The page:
On 19 December 2014, the European Securities and Markets Authority (ESMA) published its technical advice to the European Commission on MiFID II and MiFIR. In particular, ESMA discussed section C. 6, 7 and 10 of Annex I of MiFID II in section 7 of its technical advice which covered commodity derivatives.
In paragraph 26 of section 7 of its technical advice ESMA stated that a “C.6 wholesale energy product contract can only be categorised as ‘must be physically settled’ when the parties entering into the contract are actually capable of delivery or receipt of the agreed amount of gas, power, oil or coal. Therefore the terms of a C.6 wholesale energy product contract or the rules of the OTF on which it is traded must require that both buyer and seller should have proportionate arrangements in place to make or receive delivery of the underlying commodity upon the expiry of the contract. The principle of proportionality should, in this case, be understood as requiring that the parties to the contract have arrangements in place which are adequate considering, for example, the size of their commercial activities or their production, storage or consumption capabilities.”
In paragraph 27 of section 7 of its technical advice ESMA stated that “it did not consult on the concept described in paragraph 26 since it had only been developed late in the ESMA deliberations. ESMA did, however, receive initial feedback in respect of this concept from energy regulators who were concerned that it may be detrimental to liquidity in energy markets and therefore may go against the goals of the Third Energy Package. ESMA however agreed to include it in ESMA’s Technical Advice in order to frame the C.6 exemption in line with the principles described in Recital 10 of MiFID II. In fact, such contracts, which according to MiFID should carry an enforceable and binding obligation to physically deliver could in theory be sized in a manner that would render delivery or receipt physically impossible in comparison with the storage, consumption or production capabilities of the counterparties. They would, in ESMA’s view, run contrary to the line expressed in Recital 10 of MiFID II.”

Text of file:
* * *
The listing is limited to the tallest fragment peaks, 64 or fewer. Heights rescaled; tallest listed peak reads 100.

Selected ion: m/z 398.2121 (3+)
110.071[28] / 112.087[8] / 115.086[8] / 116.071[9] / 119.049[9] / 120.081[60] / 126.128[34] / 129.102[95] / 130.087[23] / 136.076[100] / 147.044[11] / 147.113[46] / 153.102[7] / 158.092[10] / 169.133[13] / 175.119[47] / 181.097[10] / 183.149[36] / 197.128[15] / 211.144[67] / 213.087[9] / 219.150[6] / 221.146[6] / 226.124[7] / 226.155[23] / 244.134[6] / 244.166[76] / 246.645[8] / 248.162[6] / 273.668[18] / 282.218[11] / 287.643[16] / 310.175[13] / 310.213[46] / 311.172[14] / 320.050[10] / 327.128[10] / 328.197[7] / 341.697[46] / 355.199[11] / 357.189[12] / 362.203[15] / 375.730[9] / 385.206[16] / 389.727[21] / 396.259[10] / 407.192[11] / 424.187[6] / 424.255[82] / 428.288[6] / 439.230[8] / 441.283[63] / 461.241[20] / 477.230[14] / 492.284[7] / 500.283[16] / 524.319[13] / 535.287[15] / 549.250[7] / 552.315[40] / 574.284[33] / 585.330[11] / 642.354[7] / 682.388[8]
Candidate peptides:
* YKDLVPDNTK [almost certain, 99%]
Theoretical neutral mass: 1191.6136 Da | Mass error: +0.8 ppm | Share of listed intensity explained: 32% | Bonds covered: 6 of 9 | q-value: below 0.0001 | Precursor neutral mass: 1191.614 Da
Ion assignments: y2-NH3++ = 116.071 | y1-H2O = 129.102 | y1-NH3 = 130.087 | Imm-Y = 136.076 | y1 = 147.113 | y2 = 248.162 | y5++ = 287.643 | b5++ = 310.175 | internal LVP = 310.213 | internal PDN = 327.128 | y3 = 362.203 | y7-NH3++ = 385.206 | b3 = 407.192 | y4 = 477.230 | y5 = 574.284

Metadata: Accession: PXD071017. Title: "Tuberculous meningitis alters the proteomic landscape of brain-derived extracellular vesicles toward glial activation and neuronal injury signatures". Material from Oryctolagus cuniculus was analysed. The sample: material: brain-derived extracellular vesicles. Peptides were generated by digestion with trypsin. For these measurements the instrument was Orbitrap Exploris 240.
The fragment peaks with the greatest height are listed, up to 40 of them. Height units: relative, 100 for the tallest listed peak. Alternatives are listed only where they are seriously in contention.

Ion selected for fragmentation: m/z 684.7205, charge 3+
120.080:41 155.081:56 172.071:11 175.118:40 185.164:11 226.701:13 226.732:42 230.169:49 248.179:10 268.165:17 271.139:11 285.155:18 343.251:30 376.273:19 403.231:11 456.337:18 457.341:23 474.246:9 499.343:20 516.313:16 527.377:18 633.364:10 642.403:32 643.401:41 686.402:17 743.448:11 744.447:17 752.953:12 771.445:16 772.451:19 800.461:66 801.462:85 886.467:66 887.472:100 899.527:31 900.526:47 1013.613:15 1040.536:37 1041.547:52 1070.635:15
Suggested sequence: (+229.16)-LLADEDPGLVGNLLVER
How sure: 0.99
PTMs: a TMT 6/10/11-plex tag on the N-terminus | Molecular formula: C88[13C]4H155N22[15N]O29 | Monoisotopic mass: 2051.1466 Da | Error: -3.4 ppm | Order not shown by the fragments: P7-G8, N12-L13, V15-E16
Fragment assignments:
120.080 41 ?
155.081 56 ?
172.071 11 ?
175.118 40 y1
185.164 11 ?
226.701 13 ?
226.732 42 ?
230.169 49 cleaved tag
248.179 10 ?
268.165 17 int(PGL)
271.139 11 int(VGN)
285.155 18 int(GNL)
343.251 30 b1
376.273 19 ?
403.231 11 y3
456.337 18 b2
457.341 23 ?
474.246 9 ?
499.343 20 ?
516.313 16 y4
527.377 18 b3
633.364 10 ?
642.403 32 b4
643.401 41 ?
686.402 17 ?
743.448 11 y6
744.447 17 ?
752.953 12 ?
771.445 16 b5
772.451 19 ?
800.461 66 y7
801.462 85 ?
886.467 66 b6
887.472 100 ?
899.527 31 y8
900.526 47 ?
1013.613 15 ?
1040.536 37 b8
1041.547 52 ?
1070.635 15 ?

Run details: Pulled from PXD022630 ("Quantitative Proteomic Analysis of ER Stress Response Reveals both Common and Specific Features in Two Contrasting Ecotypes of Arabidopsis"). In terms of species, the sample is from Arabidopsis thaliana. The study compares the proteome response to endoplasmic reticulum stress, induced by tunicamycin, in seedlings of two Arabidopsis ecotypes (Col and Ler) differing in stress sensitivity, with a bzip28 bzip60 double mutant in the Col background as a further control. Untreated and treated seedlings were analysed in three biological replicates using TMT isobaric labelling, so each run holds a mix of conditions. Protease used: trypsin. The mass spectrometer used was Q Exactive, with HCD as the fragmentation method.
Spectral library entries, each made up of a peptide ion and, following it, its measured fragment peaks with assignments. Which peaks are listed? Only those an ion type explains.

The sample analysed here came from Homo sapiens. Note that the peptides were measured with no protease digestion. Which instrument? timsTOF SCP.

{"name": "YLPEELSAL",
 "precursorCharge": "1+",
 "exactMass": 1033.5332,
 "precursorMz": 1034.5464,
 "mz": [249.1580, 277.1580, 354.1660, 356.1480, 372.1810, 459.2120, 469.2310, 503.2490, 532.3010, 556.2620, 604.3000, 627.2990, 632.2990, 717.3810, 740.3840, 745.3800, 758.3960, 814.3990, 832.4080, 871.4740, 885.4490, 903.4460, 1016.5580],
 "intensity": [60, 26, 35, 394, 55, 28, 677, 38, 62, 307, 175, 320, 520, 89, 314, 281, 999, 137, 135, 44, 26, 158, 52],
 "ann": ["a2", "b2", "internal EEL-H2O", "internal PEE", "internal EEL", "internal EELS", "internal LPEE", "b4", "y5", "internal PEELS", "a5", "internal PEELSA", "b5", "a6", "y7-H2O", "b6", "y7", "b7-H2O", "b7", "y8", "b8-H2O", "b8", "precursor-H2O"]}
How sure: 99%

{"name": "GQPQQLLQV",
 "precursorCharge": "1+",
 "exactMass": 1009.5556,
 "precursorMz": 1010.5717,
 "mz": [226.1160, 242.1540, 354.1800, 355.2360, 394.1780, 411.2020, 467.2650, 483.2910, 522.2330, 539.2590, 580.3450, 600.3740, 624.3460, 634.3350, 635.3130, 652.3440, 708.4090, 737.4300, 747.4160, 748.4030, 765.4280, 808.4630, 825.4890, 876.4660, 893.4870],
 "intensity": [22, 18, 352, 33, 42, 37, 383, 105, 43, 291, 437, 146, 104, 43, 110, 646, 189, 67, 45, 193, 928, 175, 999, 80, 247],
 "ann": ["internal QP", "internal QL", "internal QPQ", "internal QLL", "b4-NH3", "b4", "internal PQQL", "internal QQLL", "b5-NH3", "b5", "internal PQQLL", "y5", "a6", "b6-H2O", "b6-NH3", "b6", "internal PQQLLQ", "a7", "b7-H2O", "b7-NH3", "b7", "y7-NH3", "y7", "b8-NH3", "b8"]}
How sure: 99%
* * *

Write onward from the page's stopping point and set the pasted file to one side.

The Agency for the Cooperation of Energy Regulators (ACER) has now published a recommendation to the Commission on the regime applying to the derivative contracts referred to in section C.6 of Annex I of MiFID II which have the characteristics of wholesale energy products that must be physically settled. In general, ACER agrees with ESMA’s technical advice but is concerned that the text in paragraphs 26 and 27 could lead to a misinterpretation if it were to require that only counterparties with production, consumption or storage capabilities may enter into “must be physically settled” contracts. ACER believes that such misinterpretation could have several adverse impacts and undermine the concept of intermediation at the basis of liberalisation of energy markets. ACER therefore supports ESMA’s technical advice but makes certain clarifications.
ACER recommends that:
- the Commission’s delegated acts clarify that the “provisions which ensure that parties to the contract have proportionate arrangements in place to be able to make or take delivery of the underlying commodity” or “another method of bringing about the transfer of rights of an ownership nature in relation to the relevant quantity of goods without physically delivering them (including notification, scheduling or nomination to the operator of an energy supply network) that entitles the recipient to the relevant quantity of the goods”, as indicated in ESMA’s technical advice, suffice to guarantee the physical delivery of the commodity;
- the Commission’s delegated acts clarify that if a wholesale energy derivative contract traded on an OTF cannot be settled in cash, it must be physically settled and therefore this is falling outside the scope of Annex I C.6 of MiFID II; and
- the Commission’s delegated acts clarify that forward contracts that must be settled with physical delivery (which are not derivatives) do not fall under the scope of Annex I C.6 of MiFID II.
View Recommendation of the Agency for the Cooperation of Energy Regulators on the regime applying to the derivative contracts referred to in section C(6) of Annex I of MiFID II which have the characteristics of wholesale energy products that must be physically settled according to Article 4(1)(2), second subparagraph, and Article 89 of MiFID II, 20 March 2015